154
                                                                                                 Wasting Water


   drinking water rather than pouring it down the drain). Post copies
   of the list around the school, or submit it to the school newspaper.   Classroom Assessment
                                                                          Suggestions
                                                                           Summary of demonstration of
Resources                                                                   useable water available on earth
Glanville, Tom. “Dollars Down the Drain: Saving Water, Energy, and
                                                                           Calculation of water volumes
    Money in the Home.” Dept. of Agricultural and Biosystems
    Engineering, Iowa State University.                                    Application of knowledge toward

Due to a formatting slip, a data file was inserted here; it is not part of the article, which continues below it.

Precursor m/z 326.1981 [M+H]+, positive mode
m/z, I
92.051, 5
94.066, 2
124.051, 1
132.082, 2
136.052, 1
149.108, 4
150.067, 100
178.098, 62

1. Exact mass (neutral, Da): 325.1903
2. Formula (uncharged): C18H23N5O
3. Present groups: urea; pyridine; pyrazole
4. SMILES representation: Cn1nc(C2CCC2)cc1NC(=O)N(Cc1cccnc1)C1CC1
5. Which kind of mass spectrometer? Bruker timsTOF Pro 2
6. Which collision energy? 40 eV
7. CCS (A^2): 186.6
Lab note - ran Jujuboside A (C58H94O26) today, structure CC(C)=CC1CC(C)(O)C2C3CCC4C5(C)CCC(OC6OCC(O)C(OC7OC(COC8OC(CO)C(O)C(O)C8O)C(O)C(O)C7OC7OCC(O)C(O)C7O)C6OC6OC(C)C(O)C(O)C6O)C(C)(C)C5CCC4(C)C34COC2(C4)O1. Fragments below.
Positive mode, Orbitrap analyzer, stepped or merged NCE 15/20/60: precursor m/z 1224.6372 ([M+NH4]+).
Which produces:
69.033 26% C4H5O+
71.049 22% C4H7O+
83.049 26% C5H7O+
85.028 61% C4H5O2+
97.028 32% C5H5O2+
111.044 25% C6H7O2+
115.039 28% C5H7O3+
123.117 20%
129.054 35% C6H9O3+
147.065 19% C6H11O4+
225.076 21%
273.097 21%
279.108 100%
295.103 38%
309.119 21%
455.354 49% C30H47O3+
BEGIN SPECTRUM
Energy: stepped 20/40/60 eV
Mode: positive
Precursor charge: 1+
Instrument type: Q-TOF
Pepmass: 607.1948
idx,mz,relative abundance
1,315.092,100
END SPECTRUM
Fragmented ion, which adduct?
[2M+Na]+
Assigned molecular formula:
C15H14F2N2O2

<http://www.abe.iastate.edu/HTMDOCS/pm1089.pdf>.                        decreasing the amount of wasted
                                                                            water
The Liquid Treasure Water History Trunk: Learning From the Past.
    Project WET. Bozeman: The Watercourse, 1993. (See
    <http://www.projectwet.org/watercourse/catalog.asp>.)                 Extensions for Students
                                                                           Visit the community’s water
                                                                            treatment plant or sewage treatment
New Hampshire. Dept. of Environmental Services. “Water Efficiency
                                                                            plant to learn why water and water-
   Practices for Domestic Indoor Water Use.” Environmental Fact
                                                                            related services are costly. Students